This position is understandable, but it does not fully consider the ramifications of the dynamics at work. As previously mentioned, with valuations still remaining at record levels, many industry experts anticipate some funds shifting toward a longer-term hold period in order to meet lofty investment return expectations. While this move can provide LPs with greater certainty regarding an investment return, it does not account for the accumulation of significant disallowed interest deductions that may not be recognized by an LP for 7-10 years. Accordingly, while funds may be incentivized to lengthen investment time frames, their LPs may feel differently, as the longer an asset is held the longer such deductions remain trapped and unutilized.
Assessing the Impact—Corporations
The consequences at the corporate level are even less palatable, but for completely different reasons. Unlike in the partnership context where disallowed deductions flow out to individual LPs only to be frozen at the investor level, any disallowed interest deductions for corporations remain at the entity level. What makes things more difficult in the corporate framework is that any disallowed interest deduction carried forward into a subsequent taxable year is further limited according to Section 382—the provision that imposes a limit on the utility of net operating losses.
Adding insult to injury for many highly-leveraged corporations, the TCJA additionally introduced a limitation on the utility of a net operating loss through a change to Section 382, such that a corporation can no longer carry a loss backward and any loss carried forward—indefinitely—may only offset 80% of taxable income. Examining both changes in the aggregate means that any corporation that carries a disallowed interest deduction forward will likely be limited year-after-year unless they actively engage in limitation planning. For the corporate world, gone are the days of net operating losses and interest deductions completely eliminating federal tax liabilities.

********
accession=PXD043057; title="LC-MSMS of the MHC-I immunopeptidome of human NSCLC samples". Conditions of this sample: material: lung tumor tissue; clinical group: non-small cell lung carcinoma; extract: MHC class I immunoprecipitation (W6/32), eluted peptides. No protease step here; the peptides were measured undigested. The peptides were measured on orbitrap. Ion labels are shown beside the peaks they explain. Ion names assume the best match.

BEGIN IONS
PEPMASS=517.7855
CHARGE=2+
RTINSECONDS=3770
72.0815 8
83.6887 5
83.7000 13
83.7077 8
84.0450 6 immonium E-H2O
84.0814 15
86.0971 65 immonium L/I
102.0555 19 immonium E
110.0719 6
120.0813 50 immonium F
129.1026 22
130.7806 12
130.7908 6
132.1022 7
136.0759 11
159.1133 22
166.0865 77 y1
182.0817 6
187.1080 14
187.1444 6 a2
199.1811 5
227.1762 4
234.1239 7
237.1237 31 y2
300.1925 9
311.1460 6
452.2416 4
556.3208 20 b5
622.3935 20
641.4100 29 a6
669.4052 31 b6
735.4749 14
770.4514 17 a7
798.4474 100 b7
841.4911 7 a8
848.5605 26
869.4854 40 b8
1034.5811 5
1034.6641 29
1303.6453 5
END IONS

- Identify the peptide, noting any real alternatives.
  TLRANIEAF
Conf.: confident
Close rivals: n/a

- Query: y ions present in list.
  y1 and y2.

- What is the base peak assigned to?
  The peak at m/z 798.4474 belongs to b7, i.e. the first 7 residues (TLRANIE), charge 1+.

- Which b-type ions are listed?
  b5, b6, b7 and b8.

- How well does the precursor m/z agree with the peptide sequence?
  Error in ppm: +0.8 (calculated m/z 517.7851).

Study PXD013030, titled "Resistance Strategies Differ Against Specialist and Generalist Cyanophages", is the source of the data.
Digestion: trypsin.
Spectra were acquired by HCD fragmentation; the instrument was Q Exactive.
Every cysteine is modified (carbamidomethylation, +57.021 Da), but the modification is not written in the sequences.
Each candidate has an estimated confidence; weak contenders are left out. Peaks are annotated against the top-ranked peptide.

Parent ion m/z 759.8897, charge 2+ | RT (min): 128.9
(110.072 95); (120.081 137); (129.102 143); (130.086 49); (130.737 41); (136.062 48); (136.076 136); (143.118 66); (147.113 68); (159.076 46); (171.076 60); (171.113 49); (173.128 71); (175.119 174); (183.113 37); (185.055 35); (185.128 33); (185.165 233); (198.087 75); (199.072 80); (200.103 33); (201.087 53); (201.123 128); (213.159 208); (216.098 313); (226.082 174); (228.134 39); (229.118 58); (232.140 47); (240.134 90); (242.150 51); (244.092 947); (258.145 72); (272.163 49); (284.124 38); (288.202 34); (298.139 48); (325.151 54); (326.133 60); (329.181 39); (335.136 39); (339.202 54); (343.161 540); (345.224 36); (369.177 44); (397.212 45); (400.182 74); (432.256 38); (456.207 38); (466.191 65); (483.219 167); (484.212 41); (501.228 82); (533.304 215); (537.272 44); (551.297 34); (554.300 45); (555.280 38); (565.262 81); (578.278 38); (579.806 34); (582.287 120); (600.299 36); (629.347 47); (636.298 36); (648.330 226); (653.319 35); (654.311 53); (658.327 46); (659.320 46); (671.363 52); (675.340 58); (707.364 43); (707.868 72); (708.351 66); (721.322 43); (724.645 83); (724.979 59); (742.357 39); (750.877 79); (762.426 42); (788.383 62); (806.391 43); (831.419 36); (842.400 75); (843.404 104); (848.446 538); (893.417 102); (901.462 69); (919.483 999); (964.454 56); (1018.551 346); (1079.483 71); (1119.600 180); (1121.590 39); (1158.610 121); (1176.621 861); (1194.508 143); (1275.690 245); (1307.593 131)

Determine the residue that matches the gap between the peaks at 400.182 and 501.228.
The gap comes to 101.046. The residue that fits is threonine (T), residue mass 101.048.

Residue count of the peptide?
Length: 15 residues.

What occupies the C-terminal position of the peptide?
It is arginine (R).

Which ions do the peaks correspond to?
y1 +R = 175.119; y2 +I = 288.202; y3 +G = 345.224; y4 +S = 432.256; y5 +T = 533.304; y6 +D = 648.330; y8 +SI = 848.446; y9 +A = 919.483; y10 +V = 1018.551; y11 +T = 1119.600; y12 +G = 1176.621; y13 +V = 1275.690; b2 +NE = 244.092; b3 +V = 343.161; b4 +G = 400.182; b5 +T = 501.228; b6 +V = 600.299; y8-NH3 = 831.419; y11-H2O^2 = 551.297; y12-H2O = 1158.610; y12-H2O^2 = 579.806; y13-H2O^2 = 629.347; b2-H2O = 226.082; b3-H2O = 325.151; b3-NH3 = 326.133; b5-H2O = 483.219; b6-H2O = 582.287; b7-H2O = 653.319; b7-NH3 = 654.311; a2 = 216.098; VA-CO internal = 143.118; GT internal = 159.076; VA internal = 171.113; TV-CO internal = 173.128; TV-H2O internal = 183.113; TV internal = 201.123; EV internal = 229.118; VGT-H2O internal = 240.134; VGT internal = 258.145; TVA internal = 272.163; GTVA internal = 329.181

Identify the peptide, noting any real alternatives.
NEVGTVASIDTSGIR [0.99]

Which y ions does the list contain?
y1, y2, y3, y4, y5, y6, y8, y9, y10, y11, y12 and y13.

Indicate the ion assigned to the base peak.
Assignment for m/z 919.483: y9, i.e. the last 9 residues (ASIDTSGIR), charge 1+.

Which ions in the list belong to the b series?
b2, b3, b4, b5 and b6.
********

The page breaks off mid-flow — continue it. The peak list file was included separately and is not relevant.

Mitigation and Solutions
The intention of this article is not to cover the wide array of exceptions, exemptions, and caveats associated with the limitation. It is important to note, however, that the real estate industry received a beneficial exception from having to comply with this deduction limitation. For businesses that find they exist beyond any specific exemption, there still are planning techniques and strategies to implement that can lessen any potential impacts.
First, business owners should be mindful of balancing the competing considerations associated with the full expensing of new and used fixed assets. Businesses should engage in financial modeling to determine the optimal strategy with an eye toward the looming change in 2022. Secondly, with the phased implementation provided by Congress, business owners have enough time to contemplate current capital structures to determine the future impact and whether
a recapitalization or other financial planning for the business might be a prudent long-term decision.
Finally, for businesses engaging in frequent acquisitions, alternative entity structuring for asset or entity purchases might provide a blend of investment and business interest, which could resolve or at least mitigate any potential disallowances.
This column does not necessarily reflect the opinion of The Bureau of National Affairs, Inc. or its owners.
Christopher Hanewald is a member of Wyatt, Tarrant & Combs LLP’s corporate and securities team in Memphis, Tenn.